Google Android Listening to our Conversations – Emergency Services in the Northeast [As Heard on WGAN]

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Below is a rush transcript of this segment, it might contain errors.

Airing date: 08/30/2017

Google Android Listening to our Conversations – Emergency Services in the Northeast


Ken Altshuler: We’re pleased to welcome in from our tech guru, Craig Peterson. Good morning Craig. How are you?

Craig Peterson: Hey, good morning. Doing well.

Ken: So Craig, obviously the big news this week has been hurricane Harvey. Can you tell us a little bit about technology and how it’s kind of been involved in this hurricane, this tragedy?

Craig: Yeah. There’s a, we’re talking about a tragedy. There’s a whole lot going on down there. We’ve long have had ham radio operators who get involved with emergency responses and I have an advanced class ham license myself and I’ve been involved with helping out in emergencies for many decades. By the way, happy birthday Ken.

Ken: Thank you so much. I appreciate it. Thank you.

Craig On top of it all. But for a long, long time I used to help out out in the Los Angeles LA County Sheriff’s office and we would do communications when there were fires out there, mudslides, and things. And then, of course, I moved. And then I ended up in Ohio. In Ohio it was tornadoes and kind of nasty weather. So we would be with EMS and we would be with the fire department and police and allow them all to cross communicating and be able to carry not only voice, but eventually data as well. We can tie all of these emergency operation centers together. And then of course the Northeast. And up here we have different problems and most tend to be related to snow-type weather emergencies. It’s been a while since we had any sort of really, really nasty weather, with a hurricane blowing through. But they do happen. And hams have been able to stay on the air even when power goes out. Because remember, of course, when there’s a nasty thing like Harvey, not only are you losing power but you’re losing your cell service, your regular phone service, and everything else.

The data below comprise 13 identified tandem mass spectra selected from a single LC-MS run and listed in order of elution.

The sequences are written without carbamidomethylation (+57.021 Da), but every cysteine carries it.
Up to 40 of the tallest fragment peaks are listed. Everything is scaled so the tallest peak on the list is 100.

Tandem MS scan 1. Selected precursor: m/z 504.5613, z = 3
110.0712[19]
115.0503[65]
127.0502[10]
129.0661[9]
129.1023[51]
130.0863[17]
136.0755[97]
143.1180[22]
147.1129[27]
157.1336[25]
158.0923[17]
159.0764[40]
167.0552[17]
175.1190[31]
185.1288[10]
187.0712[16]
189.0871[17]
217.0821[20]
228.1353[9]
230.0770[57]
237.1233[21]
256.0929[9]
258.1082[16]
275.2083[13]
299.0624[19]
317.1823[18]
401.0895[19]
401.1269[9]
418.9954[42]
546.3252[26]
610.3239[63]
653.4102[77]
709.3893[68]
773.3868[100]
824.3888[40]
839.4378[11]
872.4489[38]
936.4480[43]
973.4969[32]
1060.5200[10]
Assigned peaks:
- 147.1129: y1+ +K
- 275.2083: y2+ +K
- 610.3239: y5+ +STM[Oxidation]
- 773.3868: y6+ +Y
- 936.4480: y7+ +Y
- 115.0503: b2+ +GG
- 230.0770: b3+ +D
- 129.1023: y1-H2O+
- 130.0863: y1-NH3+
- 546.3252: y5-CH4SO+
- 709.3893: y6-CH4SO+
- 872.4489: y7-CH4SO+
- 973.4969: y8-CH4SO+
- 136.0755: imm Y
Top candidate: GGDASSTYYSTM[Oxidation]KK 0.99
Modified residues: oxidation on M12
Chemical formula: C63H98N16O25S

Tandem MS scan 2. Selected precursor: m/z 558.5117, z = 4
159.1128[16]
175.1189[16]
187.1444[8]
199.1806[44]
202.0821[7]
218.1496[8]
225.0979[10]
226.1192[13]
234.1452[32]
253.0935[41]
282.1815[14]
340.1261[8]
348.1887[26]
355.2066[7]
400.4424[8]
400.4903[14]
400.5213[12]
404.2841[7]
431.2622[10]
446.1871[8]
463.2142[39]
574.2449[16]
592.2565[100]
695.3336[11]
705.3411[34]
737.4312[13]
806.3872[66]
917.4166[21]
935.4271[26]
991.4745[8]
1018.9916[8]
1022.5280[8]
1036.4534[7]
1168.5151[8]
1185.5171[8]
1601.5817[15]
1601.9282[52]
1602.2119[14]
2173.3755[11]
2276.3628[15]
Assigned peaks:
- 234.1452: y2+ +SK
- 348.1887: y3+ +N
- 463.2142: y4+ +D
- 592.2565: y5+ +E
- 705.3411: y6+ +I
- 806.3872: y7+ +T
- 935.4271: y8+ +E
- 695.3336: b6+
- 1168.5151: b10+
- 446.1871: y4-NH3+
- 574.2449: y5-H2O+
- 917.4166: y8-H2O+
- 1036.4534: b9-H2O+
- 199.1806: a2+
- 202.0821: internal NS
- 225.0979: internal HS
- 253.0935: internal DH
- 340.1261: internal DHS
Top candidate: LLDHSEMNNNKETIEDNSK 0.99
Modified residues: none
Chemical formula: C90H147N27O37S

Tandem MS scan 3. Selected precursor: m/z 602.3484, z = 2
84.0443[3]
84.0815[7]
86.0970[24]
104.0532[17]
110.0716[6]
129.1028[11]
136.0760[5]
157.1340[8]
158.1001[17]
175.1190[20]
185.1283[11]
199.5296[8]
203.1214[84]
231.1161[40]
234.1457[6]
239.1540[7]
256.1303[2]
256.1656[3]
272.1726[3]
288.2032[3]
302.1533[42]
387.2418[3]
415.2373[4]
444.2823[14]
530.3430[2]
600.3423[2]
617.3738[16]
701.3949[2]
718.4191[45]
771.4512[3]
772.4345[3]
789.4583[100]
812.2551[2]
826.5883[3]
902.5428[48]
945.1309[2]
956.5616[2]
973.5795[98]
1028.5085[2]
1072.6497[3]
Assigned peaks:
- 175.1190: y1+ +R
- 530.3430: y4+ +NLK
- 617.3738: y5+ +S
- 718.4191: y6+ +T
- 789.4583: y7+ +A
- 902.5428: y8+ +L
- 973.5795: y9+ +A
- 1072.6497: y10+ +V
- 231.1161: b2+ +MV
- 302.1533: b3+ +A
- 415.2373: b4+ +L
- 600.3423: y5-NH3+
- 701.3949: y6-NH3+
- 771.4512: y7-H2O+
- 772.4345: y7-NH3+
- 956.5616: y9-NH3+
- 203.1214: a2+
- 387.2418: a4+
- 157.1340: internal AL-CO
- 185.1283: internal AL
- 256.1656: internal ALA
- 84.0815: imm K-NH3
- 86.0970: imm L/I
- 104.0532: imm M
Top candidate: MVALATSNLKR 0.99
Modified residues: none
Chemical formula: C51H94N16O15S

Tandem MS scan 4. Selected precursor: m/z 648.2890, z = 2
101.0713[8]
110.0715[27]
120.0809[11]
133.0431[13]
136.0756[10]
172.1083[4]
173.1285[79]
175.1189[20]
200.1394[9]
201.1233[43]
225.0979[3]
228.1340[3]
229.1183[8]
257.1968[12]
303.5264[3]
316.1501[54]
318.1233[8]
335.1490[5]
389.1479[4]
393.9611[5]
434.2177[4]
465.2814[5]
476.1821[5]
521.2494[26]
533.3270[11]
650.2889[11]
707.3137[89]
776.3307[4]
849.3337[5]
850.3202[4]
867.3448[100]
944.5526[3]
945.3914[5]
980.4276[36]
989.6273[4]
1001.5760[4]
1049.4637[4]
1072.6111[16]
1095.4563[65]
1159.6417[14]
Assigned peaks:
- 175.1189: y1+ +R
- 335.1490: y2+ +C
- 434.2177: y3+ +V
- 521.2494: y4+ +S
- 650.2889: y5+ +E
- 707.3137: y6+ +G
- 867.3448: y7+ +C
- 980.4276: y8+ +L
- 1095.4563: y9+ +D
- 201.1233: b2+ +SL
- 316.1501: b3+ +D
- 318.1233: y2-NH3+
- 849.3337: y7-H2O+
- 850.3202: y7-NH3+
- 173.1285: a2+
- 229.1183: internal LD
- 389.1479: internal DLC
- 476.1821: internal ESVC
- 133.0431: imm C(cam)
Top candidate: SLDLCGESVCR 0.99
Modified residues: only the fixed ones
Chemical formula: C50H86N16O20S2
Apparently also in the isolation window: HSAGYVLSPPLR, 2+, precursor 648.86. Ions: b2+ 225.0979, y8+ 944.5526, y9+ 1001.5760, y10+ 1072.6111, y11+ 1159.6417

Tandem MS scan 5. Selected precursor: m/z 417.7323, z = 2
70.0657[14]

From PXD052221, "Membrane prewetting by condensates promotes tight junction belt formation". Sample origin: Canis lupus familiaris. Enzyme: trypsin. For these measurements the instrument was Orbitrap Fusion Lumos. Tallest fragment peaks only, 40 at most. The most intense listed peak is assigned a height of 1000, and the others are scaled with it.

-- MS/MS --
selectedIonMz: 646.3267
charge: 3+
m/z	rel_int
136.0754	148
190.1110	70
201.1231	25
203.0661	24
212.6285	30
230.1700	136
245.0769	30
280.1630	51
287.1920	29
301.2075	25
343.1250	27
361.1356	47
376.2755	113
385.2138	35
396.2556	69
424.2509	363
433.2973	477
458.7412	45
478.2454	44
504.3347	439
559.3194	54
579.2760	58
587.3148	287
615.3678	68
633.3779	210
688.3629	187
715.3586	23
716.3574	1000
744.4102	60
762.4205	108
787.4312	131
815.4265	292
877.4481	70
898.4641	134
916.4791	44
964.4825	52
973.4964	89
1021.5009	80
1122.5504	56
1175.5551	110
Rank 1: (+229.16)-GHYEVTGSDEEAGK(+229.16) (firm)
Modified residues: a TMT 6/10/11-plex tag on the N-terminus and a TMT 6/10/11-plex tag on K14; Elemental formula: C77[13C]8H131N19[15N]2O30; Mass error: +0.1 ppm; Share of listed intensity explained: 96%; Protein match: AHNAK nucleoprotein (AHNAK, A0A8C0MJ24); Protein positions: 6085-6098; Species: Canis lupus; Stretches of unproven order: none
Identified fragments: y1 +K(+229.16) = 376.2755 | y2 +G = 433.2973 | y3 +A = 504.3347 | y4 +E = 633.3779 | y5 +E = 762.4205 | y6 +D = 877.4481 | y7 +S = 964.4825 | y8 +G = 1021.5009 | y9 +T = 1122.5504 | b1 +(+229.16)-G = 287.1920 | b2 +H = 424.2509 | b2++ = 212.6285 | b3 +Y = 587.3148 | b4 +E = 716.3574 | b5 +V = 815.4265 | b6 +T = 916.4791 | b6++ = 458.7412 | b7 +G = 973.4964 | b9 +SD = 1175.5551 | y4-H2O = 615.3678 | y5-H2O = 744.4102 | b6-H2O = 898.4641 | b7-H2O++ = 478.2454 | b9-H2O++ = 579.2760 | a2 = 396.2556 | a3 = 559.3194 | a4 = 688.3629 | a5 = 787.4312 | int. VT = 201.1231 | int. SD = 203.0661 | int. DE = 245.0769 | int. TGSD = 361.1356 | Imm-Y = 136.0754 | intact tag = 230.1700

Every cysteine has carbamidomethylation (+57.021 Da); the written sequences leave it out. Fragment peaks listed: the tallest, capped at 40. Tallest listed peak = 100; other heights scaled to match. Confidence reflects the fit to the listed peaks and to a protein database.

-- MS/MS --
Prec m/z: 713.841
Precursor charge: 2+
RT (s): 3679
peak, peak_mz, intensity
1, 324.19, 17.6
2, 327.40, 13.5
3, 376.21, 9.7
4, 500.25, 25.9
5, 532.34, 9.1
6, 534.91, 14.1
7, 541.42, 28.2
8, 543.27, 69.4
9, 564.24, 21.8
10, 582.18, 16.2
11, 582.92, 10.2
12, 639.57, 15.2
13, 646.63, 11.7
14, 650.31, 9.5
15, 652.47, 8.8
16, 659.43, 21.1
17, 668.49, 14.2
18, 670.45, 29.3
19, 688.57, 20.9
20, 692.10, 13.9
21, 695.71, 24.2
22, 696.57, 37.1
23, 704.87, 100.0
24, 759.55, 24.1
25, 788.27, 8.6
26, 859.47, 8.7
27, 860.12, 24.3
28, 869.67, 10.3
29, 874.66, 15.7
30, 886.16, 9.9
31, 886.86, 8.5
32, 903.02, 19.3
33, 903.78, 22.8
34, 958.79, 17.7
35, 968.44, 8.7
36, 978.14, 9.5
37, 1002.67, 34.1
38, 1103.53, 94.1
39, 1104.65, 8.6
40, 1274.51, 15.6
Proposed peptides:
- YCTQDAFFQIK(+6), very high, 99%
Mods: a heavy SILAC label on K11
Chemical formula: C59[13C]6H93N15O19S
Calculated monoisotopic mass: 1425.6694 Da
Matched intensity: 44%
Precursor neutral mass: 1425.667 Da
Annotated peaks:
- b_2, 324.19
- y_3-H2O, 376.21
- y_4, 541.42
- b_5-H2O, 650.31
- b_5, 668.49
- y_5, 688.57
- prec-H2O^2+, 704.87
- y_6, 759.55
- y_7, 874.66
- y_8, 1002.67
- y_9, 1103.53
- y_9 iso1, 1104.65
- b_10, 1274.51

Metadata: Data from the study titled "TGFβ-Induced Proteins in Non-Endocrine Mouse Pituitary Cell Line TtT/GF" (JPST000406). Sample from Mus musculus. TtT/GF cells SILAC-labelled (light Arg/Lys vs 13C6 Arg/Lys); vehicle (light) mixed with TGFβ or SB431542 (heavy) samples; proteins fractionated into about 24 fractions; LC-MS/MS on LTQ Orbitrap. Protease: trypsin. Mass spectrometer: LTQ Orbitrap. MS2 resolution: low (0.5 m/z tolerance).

So today, the technology has advanced. You and I have smart devices and they’re really kind of cool to be able to use. They’re fun. Facebook introduced a few years ago a new feature that when there is an emergency you can go on to Facebook. You can check up on your friends. They can report their status. Now they are using Facebook as well to be able to gather teams of people together. And of course for Maine, we have some teams going down to help out with Harvey. But we got to remember, bottom line, when there is a major emergency, you’re on your own for a number of days. Maybe a week even. That means you’ve got to have the food. You’ve got to have the water. And you’ve got to have communications abilities. And one of the things that you should pay attention to is the radio. Being able to listen. You know I listen on TuneIn Radio all of the time to be able to hear the show in the morning and to be able to keep up-to-date. But that’s probably not going to be available in a really bad emergency which can happen up here in Maine as well. You know what’s happening right now in the Gulf of Mexico, of course, is not as likely. You know we’re not going to get 50 inches of rain up here but we can have emergencies. So make sure you have your smart phone available and charged up. But also have a radio, an AM radio, FM radio, to be able to listen in to get the direction you need. To know about evacuation. To know about where the shelters are. And I’m a Red Cross trained shelter manager and I’ve managed shelters before. Any emergencies including up here in the Northeast during some snow emergencies where people lose power and there’s no more heat in the house.

So there’s a lot you can do with tech as was on the newscast this morning. You can text to 90999 the word Red Cross, actually almost any word, and that that’ll do a $10 donation to help out because cash is keen. But tech is something we’re dependent more and more on. It’s something that is helping out. It’s not a panacea. And we’ve got to be careful up here too because we do have those disasters that tend to knock us off the air.